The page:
antichiu (antehieu, antehiu) ‘ancient’ (108). It has the same origin as ancieu, a cognate of Latin antiquus. Although it is possible to be a loanword from Latin, it can be a genuine Dacian word from PIE * anti- (IEW, 48) with cognates in many Indo-European languages such as Hittite, Sanskrit, Greek, (see ancieu, ultra adverbs) (cf. DELR, înainte).

bolesto (on seti bolesto) ‘being sick’. From this form derive Romanian boală ‘disease, illness’, bolnav‘sick’. In DELR, I have shown that these Romanian forms may not be Slavic as it was believed for a long time, since cognates can be found in other Indo-European languages, not only in the Slavic ones, such as theCeltic languages which were closely related to  Thraco-Illyrian  (cf. DELR, boală).

crum  ‘bloody, cruel’ (003) has the same origin as Romanian crud ‘cruel’, crunt ‘cruel bloody which may be of Thraco-Dacian origin, seemingly from other dialects of this language. There are cognates in many other  Indo-European languages, including Latin, from PIE * kru-n-to-s ‘bloody, cruel’ (IEW, 621). One may notice that Romanian crunt is basically identical with the Proto-Indo-European form reconstructed by Walde-Pokorny and slightly different from Latin. According to Hoffmann-Walde (1, 294) Latin cruentus ‘bloody’ < *cruventus ‘id’ (cf. DELR, crud, crunt).

 eliau, eliu, elie, elia so ‘holy, divine, of / the gods’ (014, 015-2, 108, 115-2, 127, 134). I am tempted to associate these forms to Afro-Asian ones that define divinity: Hebrew el ‘god’, Arabic ilah ‘god’, as well as Sumerian el ‘id’ as in Bab-el (Babylon) ‘Gate of  Gods’. If Thraco-Dacian  language has these forms, they go back to the Nostratic level. Modern Romanian share hundreds of roots with other Nostratic languages (see our Nostratic Roots in Romanian, 2010). On the other hand, these forms may be associated with the root of personal pronoun (see supra, Pronouns).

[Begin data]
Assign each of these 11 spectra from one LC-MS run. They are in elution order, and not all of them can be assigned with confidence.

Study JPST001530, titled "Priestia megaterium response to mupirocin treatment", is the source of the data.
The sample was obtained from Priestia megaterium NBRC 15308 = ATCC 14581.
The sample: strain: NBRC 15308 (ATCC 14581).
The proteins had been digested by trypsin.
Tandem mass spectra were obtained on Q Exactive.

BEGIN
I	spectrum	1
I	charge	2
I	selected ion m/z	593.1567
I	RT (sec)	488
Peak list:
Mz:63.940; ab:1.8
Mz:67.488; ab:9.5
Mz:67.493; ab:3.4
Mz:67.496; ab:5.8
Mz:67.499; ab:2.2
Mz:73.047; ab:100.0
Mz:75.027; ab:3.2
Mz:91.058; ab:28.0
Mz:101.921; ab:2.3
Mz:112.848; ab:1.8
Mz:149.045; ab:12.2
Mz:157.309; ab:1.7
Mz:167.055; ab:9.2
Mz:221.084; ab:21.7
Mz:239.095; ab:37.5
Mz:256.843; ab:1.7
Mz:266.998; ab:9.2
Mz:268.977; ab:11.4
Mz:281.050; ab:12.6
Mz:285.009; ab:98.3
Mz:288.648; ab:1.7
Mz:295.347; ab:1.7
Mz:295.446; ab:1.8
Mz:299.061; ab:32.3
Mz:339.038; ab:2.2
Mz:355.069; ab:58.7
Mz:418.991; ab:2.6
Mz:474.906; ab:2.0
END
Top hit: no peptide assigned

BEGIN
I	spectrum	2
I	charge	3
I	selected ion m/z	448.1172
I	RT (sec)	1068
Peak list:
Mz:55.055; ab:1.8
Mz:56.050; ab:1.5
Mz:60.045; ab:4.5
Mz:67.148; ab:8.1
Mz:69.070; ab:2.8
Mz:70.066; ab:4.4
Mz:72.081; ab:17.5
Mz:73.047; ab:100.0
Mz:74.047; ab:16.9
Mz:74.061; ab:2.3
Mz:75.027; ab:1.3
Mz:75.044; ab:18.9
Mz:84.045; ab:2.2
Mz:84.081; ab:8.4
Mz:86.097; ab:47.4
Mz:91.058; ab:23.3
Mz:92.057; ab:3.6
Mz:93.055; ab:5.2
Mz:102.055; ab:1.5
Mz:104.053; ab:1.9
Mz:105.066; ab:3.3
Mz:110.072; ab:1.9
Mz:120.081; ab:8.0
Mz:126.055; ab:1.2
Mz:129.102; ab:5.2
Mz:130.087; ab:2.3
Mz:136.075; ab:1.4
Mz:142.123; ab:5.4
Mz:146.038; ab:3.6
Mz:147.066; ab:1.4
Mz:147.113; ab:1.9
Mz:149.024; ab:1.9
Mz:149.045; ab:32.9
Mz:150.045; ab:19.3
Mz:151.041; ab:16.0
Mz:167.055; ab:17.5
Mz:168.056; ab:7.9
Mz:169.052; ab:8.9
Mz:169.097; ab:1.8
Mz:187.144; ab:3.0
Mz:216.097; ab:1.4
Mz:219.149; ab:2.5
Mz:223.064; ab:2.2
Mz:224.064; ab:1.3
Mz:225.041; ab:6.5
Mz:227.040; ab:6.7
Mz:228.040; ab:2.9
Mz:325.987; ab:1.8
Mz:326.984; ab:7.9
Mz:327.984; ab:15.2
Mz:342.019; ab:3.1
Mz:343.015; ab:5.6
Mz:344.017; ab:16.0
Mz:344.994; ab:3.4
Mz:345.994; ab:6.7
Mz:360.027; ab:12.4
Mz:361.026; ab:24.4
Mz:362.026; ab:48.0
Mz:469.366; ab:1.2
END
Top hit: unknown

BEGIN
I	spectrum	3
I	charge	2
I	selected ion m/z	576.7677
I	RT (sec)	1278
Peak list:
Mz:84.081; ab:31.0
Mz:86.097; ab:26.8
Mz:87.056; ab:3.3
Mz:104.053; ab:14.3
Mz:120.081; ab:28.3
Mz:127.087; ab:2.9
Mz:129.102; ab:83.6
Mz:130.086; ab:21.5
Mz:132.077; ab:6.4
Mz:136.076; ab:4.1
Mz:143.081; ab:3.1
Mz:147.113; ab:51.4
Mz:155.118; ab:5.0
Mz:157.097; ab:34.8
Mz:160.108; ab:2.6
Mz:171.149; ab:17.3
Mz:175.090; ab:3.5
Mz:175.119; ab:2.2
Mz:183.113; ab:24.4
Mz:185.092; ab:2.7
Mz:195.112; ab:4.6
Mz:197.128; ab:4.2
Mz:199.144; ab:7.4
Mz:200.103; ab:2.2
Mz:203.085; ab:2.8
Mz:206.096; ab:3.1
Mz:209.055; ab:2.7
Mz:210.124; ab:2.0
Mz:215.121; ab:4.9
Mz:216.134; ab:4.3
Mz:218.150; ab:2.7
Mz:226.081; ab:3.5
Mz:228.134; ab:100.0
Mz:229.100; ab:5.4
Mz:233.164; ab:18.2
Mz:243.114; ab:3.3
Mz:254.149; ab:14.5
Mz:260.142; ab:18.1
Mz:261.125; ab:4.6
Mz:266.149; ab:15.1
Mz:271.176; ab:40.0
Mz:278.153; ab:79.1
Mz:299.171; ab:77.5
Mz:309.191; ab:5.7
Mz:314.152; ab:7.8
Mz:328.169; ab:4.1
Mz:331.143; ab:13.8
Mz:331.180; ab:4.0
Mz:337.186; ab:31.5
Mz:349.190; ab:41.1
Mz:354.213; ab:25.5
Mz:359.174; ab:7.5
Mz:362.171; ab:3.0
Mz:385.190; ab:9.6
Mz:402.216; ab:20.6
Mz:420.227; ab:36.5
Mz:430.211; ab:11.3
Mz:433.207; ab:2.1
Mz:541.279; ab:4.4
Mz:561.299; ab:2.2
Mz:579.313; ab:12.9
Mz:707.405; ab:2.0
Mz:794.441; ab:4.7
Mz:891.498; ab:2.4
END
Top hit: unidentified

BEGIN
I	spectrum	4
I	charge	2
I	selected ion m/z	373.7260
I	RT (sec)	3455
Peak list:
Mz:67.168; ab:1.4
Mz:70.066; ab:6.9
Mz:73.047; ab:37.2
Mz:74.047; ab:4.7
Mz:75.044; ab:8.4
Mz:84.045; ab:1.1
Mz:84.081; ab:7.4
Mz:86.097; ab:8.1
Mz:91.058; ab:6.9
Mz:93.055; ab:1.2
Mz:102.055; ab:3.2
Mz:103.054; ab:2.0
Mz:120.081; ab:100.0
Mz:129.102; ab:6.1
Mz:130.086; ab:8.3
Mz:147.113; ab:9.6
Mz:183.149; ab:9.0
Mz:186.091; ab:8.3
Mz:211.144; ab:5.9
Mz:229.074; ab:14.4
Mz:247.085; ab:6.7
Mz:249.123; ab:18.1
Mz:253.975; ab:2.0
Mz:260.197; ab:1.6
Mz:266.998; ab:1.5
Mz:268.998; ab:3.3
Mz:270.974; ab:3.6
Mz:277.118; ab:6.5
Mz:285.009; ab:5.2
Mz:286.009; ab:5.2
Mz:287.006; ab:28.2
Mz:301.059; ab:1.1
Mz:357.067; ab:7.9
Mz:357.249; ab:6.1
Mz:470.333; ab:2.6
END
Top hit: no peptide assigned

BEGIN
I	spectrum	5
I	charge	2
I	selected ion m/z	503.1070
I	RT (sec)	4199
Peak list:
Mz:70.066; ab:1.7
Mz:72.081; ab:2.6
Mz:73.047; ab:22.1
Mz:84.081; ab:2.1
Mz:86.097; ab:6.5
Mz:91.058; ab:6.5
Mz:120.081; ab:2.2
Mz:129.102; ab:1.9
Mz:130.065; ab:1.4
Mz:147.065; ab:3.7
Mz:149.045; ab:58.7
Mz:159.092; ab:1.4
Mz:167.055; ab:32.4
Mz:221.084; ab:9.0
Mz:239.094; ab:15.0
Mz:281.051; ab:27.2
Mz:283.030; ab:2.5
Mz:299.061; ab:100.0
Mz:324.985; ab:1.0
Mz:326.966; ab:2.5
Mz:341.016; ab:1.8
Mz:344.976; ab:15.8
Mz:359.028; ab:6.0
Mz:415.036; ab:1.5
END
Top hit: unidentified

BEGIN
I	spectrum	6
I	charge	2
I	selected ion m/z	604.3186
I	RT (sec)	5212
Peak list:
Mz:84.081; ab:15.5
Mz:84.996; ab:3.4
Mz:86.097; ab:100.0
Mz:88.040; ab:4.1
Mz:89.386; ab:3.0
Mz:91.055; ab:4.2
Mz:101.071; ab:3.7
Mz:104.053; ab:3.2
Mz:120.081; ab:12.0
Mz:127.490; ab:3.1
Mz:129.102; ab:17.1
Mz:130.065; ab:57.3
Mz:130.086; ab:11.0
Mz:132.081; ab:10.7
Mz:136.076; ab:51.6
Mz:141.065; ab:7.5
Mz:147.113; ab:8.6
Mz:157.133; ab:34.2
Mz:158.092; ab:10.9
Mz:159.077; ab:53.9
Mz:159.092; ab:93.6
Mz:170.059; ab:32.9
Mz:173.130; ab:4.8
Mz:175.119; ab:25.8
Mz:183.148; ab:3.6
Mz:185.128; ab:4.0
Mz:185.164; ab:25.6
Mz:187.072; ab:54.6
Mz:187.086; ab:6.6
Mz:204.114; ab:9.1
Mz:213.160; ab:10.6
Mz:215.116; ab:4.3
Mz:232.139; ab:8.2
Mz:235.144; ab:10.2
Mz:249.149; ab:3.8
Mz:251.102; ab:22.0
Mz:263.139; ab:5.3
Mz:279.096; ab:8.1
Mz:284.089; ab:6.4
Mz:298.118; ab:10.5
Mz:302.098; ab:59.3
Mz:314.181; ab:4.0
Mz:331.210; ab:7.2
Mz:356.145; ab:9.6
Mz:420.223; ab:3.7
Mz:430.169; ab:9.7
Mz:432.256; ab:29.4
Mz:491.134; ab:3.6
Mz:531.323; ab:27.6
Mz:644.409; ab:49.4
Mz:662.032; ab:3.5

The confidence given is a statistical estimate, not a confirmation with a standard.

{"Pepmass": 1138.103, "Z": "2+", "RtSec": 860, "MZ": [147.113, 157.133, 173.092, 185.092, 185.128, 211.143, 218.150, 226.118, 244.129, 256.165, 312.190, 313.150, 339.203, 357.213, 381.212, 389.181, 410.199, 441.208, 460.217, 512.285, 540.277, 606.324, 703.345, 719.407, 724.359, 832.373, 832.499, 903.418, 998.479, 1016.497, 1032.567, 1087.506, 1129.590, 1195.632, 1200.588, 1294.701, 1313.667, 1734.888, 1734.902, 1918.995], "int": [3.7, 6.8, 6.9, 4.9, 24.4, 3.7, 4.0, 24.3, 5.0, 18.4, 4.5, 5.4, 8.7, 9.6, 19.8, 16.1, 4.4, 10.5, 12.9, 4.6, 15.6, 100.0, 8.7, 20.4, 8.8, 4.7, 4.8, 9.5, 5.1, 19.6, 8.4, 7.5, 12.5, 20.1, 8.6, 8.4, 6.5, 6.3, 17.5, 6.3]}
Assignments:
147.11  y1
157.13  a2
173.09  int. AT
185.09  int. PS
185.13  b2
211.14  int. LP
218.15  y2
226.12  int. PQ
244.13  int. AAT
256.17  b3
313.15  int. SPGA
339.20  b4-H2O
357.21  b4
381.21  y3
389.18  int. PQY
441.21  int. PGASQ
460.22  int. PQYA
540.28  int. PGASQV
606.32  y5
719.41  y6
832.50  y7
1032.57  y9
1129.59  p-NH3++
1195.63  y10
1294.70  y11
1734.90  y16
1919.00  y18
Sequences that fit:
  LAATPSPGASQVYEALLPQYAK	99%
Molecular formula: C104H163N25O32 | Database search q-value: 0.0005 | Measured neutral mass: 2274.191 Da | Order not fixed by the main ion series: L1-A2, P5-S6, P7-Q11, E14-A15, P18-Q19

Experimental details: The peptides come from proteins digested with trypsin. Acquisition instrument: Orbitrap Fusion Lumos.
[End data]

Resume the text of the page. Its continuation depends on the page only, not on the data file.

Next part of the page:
elio, elieu, eloa, eloas ‘special, famous, praised’ (013, 062, 080-3, 092, 130-2). These forms cannot be associated with the ones above, although it may be associated with Romanian alege ‘to choose, to select’ and Latin eligo, elegere ‘to choose, to select’, both  from PIE *leg- ‘to collect’ (EDL, 332), if the author correctly identified these lexical items.

malio (ghetto) ‘little, Getae’ (107). I will discuss only the adjective  malio ‘small’ which has cognates in several Indo-European languages meaning ‘small’ (especially in Germanic, Slavic  and Romanian as well ), meaning originally ‘small animal’ as is the case of Romanian miel ‘lamb’ (or mior (mioară) ‘one year old lamb’) . The phrase ‘small Getae / Goths’ is found in Jordanes who states that they were  numerous and  were farmers and shepherds. It is well known that Jordanes makes a confusion between the Getae and Goths in his work. All these forms come from PIE * melo- ‘small animal’ (IEW, 724) (cf. DELR, miel) (for  ghetto, see Nouns).

mare, mario ‘great, deserving, valuable’ (007, 012, 092), mairo (viro) ‘great man / Roman consul, mayor’ (010, 011, 025, 045, 062, 092, 094, 119, 120 , 121, 124, 126), maieru ‘consul / governor’ (129) are predecessor forms of Romanian mare ‘big, great’. There are no cognates in Latin, nor in Romance languages, but there are cognates in Celtic languages: cf. Old Irish mar ‘id’, Old Welsh maur ‘id’,  Breton .meur ‘id’ (cf. DELR, mare¹).

noe, nueu ‘new’ (045, 128), novu ‘new (fem.)’, (012) nueso ‘to renew’ are predecessor forms of Romanian nou ‘new’ (and its derivatives). There are numerous cognates in many other Indo-European languages, all from PIE *neu-ios ‘new’ (IEW, 769) (cf. DELR, nou).

onsoletole ‘brilliant (from the top of the sun)’ (005) is a compound form: from  on- ‘a derivational prefix’ which was pronounced ‘ăn’, similar to Romanian prefix ‘în’. The root sole ‘sun’ (cf. Romanian soare ‘sun’) and -tole ‘high, tall’ (see tali, talu , Nouns).

roso  ‘red’ (128) is the predecessor of Romanian  roșu ‘id’ (vezi roșu, DELR).

tatu ‘all’  (fem., pl.) (127) is the predecessor of Romanian tot ‘all’ (dialectal tăt) (cf. DELR, tot)

vel ‘great’ (079), velite ‘great, beautiful’ (002) is a cognate of OCS velŭ ‘great’. We cannot tell if the identification of this root is correct or not, but it was not preserved in modern Romanian (see also malio ‘small’ supra).

(closed classes of words)



cuive (134) ‘any, anyone’ associated by Nicolaescu. with Latin quivis, quaevis ‘any’. The form cuive seems to be composed of cui related to Latin cuid suffixed by -ve. It is quite obvious this suffix is the predecessor of Romanian -va expressing something undetermined as in some relative pronouns or adverbs such as cine-va ‘somenone’, ce-va ‘something’, unde-va ‘somewhere’, când-va ‘sometime’, etc. One may notice that in Dacian language the suffix -ve is  used in similar situations.